“What is this life if, full of care, we have no time to stand and stare”
W. H. Davies
Working with a group of senior managers, this quote kept buzzing around and around in my head, as the day was constantly punctuated by the sound of ringing mobile phones. Each ring tone seemed louder and more outlandish than the previous one. Each ring made everyone stop and look as someone dashed out of the room to answer it, or even worse, sat there and talked over everyone else. Every call was treated as “urgent”, every call had to be answered, every call was followed by profuse apologies; “I just had to take that.” “It’s manic at the moment”. “We are just so busy.” “We just don’t have time at the moment.”
Interestingly, viewed another way, what was really being said, could be interpreted as …look how important I am…I complain at those around and below me for not taking responsibility, but they cannot cope without me…my importance is proven by how busy I am…if I treat the call as urgent, then it must be important.
In the middle of such hustle and confusion, decisions are made or not, on the hoof. There is no time to reflect, to connect with the overall vision and purpose of what you are doing at the moment; checking the alignment with current objectives; giving yourself the space to allow your wisdom and experience to come into play.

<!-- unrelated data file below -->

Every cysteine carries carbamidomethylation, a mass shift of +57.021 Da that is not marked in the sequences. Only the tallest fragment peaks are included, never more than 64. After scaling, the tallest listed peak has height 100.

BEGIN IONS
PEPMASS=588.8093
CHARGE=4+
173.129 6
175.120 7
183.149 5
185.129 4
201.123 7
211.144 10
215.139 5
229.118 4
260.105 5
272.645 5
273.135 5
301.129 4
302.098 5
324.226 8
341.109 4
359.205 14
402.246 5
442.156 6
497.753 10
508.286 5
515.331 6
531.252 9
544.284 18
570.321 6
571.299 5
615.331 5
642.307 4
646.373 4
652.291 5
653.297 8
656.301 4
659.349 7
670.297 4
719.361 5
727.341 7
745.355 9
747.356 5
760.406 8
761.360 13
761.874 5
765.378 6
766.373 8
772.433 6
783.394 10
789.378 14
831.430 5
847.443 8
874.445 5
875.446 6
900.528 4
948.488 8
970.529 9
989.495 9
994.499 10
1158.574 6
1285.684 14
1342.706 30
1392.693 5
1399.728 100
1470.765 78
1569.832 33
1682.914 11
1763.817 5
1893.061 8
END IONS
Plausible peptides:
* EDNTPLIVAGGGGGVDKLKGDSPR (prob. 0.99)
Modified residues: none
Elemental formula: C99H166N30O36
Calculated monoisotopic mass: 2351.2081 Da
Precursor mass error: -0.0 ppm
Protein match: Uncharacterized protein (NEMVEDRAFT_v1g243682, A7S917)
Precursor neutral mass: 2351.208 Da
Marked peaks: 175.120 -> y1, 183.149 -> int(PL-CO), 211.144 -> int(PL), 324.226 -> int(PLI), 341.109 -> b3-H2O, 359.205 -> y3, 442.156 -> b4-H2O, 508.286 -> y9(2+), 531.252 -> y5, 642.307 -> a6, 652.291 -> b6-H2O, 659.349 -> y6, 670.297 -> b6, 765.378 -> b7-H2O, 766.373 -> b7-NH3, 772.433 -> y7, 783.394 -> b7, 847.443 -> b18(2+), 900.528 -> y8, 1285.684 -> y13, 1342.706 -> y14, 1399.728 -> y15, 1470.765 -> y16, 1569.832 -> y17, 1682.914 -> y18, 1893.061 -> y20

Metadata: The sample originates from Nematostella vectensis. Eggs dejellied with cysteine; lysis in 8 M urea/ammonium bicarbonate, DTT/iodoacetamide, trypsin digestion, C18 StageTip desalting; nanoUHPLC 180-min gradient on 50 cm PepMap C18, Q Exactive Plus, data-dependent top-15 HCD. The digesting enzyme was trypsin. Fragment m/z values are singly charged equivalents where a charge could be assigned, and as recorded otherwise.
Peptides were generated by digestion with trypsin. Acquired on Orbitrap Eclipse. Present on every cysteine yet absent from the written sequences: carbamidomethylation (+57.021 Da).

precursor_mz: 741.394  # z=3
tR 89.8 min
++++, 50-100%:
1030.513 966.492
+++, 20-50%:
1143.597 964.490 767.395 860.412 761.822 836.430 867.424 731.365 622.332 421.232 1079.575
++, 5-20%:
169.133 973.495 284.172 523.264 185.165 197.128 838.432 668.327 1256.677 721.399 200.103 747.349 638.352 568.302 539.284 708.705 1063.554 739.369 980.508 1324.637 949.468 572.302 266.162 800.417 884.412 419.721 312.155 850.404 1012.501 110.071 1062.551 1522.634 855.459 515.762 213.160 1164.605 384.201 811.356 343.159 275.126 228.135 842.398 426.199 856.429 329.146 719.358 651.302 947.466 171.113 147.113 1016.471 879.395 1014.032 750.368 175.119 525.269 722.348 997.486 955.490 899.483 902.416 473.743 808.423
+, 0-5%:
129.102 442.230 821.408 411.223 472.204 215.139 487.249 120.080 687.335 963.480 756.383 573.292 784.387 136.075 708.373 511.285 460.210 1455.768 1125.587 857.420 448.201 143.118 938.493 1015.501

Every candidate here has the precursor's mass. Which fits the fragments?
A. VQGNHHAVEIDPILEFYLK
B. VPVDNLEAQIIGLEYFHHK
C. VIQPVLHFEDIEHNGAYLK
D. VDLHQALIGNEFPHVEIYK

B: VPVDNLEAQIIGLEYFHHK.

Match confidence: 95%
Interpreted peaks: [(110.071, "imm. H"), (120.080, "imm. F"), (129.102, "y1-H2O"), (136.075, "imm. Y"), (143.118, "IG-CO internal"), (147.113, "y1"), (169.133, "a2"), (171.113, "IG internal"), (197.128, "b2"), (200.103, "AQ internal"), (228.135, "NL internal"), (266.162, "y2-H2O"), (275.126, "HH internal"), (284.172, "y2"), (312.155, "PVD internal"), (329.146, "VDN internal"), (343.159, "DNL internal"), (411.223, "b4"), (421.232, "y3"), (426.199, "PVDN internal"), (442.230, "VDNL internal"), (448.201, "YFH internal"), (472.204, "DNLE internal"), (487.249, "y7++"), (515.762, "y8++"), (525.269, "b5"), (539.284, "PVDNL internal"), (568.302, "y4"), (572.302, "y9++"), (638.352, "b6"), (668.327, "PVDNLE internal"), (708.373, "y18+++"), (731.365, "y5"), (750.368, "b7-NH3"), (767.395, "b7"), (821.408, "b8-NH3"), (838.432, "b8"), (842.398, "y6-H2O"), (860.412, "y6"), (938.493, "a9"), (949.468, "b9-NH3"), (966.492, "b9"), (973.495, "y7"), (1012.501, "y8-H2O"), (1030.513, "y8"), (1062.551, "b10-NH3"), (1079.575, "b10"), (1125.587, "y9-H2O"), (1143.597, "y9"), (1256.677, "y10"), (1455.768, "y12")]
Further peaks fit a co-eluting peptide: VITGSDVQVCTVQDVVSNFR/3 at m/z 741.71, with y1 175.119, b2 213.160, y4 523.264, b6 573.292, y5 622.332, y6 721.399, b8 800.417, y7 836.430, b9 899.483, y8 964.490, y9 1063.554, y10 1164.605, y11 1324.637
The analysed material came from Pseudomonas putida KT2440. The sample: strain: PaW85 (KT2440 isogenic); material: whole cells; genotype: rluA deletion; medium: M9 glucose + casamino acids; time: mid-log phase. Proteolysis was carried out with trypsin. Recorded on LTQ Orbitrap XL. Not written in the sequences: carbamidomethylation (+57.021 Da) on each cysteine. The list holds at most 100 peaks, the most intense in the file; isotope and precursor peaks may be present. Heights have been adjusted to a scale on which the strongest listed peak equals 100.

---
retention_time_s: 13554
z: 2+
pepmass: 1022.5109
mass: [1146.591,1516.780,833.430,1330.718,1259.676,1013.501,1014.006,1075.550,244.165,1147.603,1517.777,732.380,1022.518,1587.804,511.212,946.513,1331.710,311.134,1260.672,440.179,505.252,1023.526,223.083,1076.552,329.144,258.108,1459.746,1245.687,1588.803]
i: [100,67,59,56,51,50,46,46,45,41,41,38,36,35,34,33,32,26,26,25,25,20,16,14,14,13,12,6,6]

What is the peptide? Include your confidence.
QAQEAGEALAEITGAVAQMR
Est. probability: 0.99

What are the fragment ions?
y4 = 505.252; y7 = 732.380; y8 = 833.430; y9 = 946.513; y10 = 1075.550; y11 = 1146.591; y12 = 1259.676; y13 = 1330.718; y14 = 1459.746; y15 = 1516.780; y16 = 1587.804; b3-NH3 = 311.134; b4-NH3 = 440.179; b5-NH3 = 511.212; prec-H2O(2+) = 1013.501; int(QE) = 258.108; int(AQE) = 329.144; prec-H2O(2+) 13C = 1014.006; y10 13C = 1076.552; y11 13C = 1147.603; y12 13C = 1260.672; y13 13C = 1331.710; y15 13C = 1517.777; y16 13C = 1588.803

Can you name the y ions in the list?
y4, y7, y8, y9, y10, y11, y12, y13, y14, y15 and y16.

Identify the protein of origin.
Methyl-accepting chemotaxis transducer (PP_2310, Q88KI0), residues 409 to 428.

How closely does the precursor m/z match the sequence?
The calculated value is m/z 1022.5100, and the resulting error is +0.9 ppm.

Robert Holden says: “Leadership is learning to stop, if only for a few minutes, in order to take control.”
A few years ago, I had the privilege of working with a board of directors, one of whom was from Senegal, whilst he had sought education, and had become a lawyer; his twin brother still remained in the same village in Africa. Regularly, when faced with change, doing something different, particularly changing how the board worked together; the response was “we don’t have enough time”.
Catching a twinkle in his eye, I invited Joseph to comment. He said;
“Well Paul, it is very interesting, in the western world you have many watches, but no time; in Africa we have no watches, but lots of time.”